One of the biggest areas where mined and Ethica diamonds differ is in their water usage. A mined diamond consumes more than 126 gallons of water per carat. Our diamonds, on the other hand, consume just 18 gallons. Mined diamonds also result in “constant discharge of wastewater and pollutants in surface water bodies,” according to a recent research study from Frost & Sullivan.
How Does Energy Use Compare?
When it comes to energy, mined diamonds use 538.5 million joules per carat, while grown ones use 250 million. Although this may seem like a lot, the Frost & Sullivan study claims that much of the energy used in creating lab-grown gemstones is renewable.
Do They Release Carbon?
The difference in carbon emissions on Ethica diamonds and mined diamonds is staggering. According to Frost & Sullivan, while a traditionally mined diamond produces more than 125 pounds of carbon for every single carat, man-made diamonds emit just 6 pounds of carbon – a mere 4.8% of what mined diamonds produce.
Mined diamonds also produce more than 30 pounds of Sulphur oxide, while man-made diamonds produce none. “In terms of overall gaseous emissions, the growth process involves little or no emissions of significance,” Frost & Sullivan’s study reported.
In total, air emissions on a single carat of mined diamond are 1.5 billion times higher than those of a lab-grown one.
How Much Land Is Disrupted & Waste Created?
For every carat of diamond that is mined via traditional methods, Frost & Sullivan reports that nearly 100 square feet of land is disturbed and more than 5,798 pounds of mineral waste is created. The mining also offsets delicate biodiversity balances and renders the land unusable – even once mining activities have ceased.
By comparison, our diamonds disrupt just 0.07 square feet of land per carat and only 1 pound of mineral waste. According to Frost & Sullivan’s study, diamond-creating facilities “are often located in areas that have a negligible impact on the environment and have almost no impact on biodiversity in the area of operation.”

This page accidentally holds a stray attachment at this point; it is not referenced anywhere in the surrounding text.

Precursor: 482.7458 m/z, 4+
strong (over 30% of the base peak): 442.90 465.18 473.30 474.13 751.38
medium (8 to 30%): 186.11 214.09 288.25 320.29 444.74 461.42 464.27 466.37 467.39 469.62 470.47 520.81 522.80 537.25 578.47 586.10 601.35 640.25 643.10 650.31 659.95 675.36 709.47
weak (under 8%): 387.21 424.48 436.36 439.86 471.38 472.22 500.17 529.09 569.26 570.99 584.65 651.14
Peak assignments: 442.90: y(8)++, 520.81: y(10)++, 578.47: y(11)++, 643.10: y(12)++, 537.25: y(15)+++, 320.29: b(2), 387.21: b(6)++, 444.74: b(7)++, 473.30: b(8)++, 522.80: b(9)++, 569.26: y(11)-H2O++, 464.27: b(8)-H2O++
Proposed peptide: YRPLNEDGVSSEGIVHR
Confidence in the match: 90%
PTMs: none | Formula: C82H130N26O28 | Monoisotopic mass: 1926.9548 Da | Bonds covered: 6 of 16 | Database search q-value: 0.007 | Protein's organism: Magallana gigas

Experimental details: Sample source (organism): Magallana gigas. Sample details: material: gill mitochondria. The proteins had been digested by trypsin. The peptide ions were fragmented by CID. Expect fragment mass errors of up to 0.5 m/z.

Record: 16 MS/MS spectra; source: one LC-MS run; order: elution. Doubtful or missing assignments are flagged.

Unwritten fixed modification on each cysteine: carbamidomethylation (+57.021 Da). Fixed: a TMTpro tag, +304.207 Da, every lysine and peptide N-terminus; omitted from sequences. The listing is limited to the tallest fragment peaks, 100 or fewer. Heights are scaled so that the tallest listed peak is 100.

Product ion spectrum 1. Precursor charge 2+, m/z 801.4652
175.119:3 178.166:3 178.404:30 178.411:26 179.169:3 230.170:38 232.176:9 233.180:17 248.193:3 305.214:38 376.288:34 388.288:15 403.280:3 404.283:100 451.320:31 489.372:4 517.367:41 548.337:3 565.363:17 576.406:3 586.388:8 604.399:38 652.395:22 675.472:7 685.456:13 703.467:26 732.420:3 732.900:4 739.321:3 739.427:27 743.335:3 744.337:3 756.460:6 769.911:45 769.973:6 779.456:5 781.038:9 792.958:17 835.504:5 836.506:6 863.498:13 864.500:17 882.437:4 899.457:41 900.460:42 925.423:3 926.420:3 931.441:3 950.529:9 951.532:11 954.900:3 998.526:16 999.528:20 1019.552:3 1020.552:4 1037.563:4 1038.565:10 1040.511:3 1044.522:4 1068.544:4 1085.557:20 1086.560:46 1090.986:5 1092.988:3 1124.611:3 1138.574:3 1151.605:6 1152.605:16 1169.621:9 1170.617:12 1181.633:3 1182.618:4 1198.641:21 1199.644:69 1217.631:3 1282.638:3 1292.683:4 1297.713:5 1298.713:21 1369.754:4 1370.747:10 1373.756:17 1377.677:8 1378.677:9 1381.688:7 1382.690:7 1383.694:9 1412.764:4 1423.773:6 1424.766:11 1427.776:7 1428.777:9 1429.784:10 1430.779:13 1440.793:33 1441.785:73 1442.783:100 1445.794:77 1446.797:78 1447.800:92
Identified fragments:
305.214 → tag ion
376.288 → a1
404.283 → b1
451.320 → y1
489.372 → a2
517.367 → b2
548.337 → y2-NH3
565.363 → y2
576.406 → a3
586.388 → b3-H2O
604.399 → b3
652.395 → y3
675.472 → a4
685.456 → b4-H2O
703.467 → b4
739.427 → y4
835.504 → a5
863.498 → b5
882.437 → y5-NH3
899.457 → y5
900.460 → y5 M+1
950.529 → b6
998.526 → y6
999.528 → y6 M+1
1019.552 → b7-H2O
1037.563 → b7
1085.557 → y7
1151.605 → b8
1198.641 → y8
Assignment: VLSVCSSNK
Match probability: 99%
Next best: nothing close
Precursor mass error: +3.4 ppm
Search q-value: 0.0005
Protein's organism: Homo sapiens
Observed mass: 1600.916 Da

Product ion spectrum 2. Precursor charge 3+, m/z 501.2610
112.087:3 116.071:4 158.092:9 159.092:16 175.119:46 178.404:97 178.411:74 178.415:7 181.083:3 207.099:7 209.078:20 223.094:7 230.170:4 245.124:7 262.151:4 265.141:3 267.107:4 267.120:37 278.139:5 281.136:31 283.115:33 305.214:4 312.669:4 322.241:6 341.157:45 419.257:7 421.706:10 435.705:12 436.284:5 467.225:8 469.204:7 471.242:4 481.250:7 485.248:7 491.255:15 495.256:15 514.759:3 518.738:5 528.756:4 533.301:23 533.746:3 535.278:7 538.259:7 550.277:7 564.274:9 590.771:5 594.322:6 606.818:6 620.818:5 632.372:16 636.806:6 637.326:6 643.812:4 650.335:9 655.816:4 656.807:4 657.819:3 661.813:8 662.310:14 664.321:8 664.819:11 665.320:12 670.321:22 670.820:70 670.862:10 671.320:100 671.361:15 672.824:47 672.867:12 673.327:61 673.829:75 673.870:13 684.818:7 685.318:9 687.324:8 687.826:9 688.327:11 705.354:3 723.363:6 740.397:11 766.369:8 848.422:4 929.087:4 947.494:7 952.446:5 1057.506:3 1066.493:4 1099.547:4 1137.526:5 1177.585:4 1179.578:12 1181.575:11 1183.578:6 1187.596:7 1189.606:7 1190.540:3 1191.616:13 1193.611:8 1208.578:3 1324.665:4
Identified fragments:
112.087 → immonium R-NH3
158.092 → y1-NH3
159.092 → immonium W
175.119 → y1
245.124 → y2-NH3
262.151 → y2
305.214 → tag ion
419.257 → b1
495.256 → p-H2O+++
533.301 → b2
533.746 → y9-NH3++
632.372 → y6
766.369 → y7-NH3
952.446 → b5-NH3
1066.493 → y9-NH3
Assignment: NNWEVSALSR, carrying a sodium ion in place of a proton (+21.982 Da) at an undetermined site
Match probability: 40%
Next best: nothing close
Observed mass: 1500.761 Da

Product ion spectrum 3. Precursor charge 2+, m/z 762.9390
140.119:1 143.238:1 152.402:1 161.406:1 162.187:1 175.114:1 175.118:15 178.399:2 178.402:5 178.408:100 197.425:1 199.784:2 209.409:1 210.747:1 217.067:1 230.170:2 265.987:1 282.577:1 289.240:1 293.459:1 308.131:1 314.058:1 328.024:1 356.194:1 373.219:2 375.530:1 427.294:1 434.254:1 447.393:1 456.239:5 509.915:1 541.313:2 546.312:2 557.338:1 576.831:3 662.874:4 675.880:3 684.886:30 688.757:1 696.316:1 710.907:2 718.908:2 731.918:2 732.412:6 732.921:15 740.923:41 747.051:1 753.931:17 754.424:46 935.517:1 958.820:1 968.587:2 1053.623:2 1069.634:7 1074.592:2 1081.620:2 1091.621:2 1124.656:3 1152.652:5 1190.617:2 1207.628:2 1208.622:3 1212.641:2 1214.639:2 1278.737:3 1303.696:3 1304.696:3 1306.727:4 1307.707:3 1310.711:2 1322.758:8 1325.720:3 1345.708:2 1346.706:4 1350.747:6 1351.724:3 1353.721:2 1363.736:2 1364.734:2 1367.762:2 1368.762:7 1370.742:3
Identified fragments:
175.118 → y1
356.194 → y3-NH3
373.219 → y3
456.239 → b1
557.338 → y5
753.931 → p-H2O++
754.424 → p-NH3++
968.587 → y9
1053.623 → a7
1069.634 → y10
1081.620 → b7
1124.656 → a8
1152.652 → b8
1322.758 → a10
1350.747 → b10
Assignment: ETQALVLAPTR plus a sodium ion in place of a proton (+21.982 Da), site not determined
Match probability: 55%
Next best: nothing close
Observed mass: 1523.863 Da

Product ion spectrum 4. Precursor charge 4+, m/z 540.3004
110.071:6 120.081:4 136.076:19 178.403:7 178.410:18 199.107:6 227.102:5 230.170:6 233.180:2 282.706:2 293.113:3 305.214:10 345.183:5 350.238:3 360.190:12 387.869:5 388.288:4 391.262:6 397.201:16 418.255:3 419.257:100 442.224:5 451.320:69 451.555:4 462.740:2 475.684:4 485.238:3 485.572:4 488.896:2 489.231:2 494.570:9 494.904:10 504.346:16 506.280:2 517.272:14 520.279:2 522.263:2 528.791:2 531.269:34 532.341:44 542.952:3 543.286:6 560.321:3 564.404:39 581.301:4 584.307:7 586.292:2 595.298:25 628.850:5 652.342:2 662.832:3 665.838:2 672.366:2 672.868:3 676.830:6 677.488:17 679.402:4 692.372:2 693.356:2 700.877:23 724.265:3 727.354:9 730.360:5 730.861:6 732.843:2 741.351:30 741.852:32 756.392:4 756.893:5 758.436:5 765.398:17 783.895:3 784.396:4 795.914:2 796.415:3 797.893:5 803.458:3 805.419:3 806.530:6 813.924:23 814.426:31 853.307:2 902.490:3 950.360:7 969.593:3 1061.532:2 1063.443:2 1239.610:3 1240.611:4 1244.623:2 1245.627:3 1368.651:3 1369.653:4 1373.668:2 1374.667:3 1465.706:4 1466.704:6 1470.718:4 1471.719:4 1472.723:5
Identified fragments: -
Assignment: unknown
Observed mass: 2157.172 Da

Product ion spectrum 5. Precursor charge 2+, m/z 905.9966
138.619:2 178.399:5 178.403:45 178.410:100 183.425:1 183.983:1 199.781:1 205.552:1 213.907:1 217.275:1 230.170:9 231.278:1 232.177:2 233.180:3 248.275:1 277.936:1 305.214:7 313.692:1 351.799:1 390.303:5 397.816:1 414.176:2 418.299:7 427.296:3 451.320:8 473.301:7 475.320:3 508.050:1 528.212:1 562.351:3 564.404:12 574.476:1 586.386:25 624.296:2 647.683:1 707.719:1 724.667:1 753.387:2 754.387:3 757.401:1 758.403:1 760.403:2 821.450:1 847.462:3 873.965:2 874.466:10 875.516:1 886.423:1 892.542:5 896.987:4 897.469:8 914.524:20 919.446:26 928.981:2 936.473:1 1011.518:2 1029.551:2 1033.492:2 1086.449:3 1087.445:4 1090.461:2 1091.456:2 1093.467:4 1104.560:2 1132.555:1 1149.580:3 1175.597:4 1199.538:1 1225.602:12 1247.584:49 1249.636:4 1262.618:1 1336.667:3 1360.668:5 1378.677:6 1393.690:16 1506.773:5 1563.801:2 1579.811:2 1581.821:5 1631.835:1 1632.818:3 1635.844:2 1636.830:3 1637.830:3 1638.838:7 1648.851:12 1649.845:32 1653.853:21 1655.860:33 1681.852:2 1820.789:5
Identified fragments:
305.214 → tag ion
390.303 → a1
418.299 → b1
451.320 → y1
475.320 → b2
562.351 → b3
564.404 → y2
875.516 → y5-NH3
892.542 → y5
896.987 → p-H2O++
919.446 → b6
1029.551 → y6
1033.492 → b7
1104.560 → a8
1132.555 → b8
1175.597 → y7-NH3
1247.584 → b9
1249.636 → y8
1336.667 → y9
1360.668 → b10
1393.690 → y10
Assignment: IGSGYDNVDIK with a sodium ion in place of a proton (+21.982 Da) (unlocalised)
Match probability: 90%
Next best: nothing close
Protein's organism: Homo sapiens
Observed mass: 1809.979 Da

So, we’ll let you decide. Which of the two is the more eco-friendly diamond?
How can I buy a sustainable diamond?
We make choices every day that can either help or hurt our environment. And there’s been a huge push recently to do more to reduce the hurt. Thankfully, technology is giving us the tools to move towards a greener lifestyle every day. And, although it’s difficult to create products that result in 0% harm, strides are being taken to find alternatives to some of the more detrimental practices that our society takes part in.
Lab-grown or created diamonds are an eco-friendly sustainable alternative to their mined counterparts.
What Are The Origins?
Our lab grown diamonds are grown by Diamond Foundry, the first diamond growers in the world to use 100% renewable energy to grow their diamonds, which we think is pretty cool and worth shouting about. They use hydropower; green energy created by the Columbian River, and every stone is certified by the Carbon Neutral Company, since there is no carbon footprint associated with the growing process of these diamonds. These diamonds are the most eco-friendly option for an engagement ring: your significant other will enjoy their beautiful diamond engagement ring, which looks identical to the equivalent mined diamond (they are, after all, pure diamond), and you’ll be helping preserve the environment at the same time. And what’s more, they are less costly than mined diamonds, meaning you can get a bigger and better diamond for your budget. It really is a win-win.